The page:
The Rick and Morty fanbase is known for getting a little... exuberant about the show, whether it’s in sauce-based shenanigans or the panicking that ensued during the lengthy time it took for Adult Swim to renew the show for a fourth season. But the reason it took so long in the first place was actually to make sure the show continued for a good while down the road.
When Adult Swim finally officially announced a renewal for Rick and Morty a few weeks ago, it was for a hell of a lot more than just a fourth season—instead, for an unexpected 70 episodes, a huge long-term deal for the series. And, according to an extensive new profile of series co-creator Dan Harmon in GQ, it was getting that deal that was the reason behind the lengthy delay.
But why fight not just for one new season, but up to seven seasons’ worth of episodes? Harmon and his fellow co-creator Justin Roiland said it was essential not just for the quality of the show, but for the state of their own minds:
“It has [been renewed], but we’re still in negotiations.” Harmon and Roiland say they’re holding out for a contract that grants them immortality. Or, if immortality is unavailable, at least “many, many, many more seasons,” and enough money so that, as Roiland says, Harmon “doesn’t have to take 12 other jobs while we’re working on season four.” That way, Harmon can give Rick and Morty the full attention it deserves. To be able to follow his bliss, without taking on a dozen other tortures-for-hire.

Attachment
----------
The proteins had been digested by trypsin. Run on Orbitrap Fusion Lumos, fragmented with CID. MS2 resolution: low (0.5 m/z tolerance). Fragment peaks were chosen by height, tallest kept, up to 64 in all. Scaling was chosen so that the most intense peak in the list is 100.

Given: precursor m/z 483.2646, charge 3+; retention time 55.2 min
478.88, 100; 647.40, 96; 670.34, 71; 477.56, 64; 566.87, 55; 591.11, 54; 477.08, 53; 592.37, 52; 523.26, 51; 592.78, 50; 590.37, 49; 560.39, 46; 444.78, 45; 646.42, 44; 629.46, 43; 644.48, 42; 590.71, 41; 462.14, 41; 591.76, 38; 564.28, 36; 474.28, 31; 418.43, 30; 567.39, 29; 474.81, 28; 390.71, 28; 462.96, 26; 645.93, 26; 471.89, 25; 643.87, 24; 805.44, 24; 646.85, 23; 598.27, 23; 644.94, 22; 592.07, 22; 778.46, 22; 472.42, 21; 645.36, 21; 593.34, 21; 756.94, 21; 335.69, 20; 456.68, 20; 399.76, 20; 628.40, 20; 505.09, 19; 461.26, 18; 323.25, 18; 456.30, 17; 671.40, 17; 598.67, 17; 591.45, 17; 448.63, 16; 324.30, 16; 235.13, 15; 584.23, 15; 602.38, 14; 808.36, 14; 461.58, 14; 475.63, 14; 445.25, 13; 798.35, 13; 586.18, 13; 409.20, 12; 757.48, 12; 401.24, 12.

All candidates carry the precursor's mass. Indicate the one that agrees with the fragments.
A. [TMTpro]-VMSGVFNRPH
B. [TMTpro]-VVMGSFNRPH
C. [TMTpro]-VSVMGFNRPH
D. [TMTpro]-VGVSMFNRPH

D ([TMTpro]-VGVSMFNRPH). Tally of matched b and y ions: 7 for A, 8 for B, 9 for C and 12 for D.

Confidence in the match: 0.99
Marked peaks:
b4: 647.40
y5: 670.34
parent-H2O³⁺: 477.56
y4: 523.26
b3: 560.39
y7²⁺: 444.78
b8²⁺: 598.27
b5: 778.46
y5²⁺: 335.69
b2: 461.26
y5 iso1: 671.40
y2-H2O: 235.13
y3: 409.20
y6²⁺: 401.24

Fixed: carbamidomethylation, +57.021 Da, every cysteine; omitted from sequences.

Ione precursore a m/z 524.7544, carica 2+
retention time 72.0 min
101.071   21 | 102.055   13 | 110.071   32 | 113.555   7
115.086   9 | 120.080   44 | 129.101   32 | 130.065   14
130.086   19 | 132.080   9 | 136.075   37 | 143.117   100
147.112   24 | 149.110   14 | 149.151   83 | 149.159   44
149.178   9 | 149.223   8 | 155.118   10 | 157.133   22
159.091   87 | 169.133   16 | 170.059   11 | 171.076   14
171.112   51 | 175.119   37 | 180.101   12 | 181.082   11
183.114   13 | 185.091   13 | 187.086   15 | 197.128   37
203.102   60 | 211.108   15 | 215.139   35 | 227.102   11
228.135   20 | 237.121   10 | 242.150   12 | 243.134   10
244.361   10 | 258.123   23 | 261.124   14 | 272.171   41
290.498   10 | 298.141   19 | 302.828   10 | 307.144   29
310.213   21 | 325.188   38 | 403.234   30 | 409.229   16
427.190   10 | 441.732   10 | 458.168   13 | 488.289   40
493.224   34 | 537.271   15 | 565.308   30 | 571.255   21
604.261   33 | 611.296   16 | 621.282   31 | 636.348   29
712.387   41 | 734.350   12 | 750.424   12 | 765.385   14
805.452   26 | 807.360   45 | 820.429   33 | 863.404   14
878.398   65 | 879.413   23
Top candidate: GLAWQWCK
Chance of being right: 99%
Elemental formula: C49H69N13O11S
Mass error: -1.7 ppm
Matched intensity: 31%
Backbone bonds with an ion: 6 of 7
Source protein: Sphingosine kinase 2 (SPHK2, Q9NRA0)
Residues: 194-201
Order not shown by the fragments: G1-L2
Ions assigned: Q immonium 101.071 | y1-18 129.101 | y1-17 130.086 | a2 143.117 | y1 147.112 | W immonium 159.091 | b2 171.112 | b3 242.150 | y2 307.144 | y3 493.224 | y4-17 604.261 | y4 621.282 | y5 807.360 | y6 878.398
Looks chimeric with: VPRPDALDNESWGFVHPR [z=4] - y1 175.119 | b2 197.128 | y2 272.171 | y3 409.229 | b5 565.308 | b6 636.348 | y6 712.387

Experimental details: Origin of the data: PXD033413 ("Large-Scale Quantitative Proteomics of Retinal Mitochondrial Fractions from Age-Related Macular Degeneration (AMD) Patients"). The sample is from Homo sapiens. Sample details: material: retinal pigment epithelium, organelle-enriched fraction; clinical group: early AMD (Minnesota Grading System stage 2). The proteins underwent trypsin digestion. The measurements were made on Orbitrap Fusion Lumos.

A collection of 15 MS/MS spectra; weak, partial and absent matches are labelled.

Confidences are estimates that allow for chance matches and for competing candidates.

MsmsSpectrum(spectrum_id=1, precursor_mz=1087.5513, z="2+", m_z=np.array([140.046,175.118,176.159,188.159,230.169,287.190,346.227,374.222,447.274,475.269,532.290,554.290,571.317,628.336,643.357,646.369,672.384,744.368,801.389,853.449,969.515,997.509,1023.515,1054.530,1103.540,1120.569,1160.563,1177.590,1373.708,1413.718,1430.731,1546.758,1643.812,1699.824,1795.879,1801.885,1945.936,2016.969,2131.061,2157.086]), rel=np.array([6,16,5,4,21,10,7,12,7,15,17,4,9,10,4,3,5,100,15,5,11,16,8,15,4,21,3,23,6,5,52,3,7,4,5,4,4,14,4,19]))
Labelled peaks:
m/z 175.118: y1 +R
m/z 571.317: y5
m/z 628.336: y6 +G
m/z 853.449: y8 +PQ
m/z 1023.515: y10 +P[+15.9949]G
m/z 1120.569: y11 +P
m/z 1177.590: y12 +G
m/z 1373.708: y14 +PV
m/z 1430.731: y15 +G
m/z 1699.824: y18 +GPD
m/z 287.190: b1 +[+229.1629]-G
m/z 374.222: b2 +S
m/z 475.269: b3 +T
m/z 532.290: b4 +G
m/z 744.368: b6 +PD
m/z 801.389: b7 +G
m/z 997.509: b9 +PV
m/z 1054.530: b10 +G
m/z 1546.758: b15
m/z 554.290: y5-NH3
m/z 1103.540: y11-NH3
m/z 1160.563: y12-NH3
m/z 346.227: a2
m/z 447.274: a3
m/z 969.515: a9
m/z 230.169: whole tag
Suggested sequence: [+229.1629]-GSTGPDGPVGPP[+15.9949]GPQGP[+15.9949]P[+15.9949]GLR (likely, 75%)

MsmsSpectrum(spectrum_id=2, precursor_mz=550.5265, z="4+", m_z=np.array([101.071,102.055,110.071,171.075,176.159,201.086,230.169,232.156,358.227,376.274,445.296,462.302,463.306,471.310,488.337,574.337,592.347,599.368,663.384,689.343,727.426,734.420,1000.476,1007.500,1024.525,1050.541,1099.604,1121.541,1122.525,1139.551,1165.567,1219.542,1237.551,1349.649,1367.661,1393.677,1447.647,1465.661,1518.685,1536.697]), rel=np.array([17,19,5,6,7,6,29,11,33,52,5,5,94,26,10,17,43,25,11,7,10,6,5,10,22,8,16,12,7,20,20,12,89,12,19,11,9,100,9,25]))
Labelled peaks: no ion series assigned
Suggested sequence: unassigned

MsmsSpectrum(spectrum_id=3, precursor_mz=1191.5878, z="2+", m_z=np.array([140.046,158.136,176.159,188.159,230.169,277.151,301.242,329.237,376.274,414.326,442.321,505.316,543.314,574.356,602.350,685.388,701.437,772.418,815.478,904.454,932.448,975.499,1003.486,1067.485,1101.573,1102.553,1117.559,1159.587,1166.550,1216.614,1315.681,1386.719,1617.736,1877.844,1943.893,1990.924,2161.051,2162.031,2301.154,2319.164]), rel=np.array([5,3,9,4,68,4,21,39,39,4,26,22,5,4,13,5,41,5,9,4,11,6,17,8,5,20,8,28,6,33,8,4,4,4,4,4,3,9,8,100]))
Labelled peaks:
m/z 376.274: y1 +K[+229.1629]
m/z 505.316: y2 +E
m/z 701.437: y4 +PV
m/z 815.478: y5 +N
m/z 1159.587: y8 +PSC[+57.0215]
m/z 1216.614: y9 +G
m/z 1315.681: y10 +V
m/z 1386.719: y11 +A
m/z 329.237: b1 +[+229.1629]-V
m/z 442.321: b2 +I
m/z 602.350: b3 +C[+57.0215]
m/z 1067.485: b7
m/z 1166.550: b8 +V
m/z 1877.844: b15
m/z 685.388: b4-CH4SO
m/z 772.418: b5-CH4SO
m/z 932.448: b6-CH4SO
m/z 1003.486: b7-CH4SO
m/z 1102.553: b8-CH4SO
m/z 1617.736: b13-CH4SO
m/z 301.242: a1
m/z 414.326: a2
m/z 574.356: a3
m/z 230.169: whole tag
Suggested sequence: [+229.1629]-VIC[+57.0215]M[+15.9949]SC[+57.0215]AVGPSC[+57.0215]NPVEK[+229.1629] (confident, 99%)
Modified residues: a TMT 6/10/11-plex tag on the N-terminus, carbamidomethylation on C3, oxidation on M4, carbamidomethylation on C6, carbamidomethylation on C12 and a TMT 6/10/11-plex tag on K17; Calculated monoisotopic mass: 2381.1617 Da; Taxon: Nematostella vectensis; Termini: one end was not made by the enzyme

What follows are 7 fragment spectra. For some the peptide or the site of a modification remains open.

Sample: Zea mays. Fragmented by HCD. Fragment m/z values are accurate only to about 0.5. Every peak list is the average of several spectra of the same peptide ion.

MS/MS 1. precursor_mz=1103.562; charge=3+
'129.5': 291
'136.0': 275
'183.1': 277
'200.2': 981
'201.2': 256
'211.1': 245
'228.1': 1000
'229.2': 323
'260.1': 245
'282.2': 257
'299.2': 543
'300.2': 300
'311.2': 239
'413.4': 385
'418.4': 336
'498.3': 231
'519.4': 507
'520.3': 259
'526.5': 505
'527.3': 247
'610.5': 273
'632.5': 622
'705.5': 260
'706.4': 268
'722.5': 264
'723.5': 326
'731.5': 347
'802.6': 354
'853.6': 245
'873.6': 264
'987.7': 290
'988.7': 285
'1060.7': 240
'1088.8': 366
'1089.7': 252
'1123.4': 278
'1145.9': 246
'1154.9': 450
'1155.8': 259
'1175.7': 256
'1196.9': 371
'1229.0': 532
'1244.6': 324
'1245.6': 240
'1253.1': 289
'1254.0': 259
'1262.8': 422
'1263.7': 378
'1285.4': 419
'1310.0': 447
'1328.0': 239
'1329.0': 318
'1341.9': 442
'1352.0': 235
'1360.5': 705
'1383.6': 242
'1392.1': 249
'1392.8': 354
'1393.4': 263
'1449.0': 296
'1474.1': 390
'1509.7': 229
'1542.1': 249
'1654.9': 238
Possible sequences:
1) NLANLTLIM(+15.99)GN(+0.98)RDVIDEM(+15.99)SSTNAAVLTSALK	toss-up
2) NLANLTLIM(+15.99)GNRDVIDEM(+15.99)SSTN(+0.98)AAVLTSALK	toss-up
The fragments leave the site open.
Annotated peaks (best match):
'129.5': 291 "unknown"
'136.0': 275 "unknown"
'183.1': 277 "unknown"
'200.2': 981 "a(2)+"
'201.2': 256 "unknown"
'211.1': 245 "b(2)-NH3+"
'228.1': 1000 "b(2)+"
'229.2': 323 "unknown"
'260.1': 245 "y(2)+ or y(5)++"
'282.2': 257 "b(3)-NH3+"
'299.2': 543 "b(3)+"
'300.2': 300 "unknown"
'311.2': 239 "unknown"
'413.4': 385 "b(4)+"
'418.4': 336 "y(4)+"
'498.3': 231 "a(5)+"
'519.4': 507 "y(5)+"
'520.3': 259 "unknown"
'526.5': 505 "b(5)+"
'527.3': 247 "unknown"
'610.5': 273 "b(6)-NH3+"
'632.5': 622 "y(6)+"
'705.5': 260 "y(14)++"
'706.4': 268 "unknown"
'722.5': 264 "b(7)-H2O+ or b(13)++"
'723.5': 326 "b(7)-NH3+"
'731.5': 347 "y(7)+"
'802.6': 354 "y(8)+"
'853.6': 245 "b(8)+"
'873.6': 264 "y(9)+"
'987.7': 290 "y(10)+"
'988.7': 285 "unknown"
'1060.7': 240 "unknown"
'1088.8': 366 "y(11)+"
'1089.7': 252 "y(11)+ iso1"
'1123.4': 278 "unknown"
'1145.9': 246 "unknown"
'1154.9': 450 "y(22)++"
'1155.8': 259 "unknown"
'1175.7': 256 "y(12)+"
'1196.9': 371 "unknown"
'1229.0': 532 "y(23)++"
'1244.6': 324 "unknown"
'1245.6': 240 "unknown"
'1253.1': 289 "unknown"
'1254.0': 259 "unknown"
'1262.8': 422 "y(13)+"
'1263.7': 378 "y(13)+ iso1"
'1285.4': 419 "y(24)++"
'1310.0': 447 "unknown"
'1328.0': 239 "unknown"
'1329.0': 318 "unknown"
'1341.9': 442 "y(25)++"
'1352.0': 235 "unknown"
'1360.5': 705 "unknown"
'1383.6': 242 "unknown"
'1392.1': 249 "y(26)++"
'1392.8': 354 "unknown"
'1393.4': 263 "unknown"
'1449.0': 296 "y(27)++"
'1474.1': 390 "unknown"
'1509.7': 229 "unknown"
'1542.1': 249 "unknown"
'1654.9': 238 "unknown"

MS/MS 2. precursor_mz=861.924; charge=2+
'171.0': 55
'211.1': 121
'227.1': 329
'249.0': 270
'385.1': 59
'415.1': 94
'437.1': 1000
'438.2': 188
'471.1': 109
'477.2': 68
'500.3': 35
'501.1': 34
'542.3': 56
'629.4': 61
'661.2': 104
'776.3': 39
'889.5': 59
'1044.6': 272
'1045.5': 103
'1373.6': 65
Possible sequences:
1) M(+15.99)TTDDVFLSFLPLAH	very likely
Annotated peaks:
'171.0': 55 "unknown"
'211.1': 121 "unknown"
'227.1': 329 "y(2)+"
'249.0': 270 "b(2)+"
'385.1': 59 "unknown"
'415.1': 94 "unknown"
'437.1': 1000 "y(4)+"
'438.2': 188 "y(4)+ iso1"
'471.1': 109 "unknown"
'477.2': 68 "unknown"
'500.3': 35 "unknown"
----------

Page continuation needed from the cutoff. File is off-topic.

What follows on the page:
Now that the show has a definite, almost absurdly long future ahead of it, Harmon and Roiland are free to put the entirety of their focus on bringing Rick and Morty’s dimension-hopping adventures to life—instead of having to take other jobs to sustain themselves, or stressing out about when it could all come tumbling down around them like one of Rick’s myriad schemes. It’s a lot more than most people in the animation industry could ever dream of.
The end result is, of course, very good news for Rick and Morty fans... even if they’re still going to be left waiting a while to see the fruits of Harmon and Roiland’s labor. It’ll be worth it to know, at least, that creation of the show for the foreseeable future is Harmon and Roiland’s top priority thanks to this deal.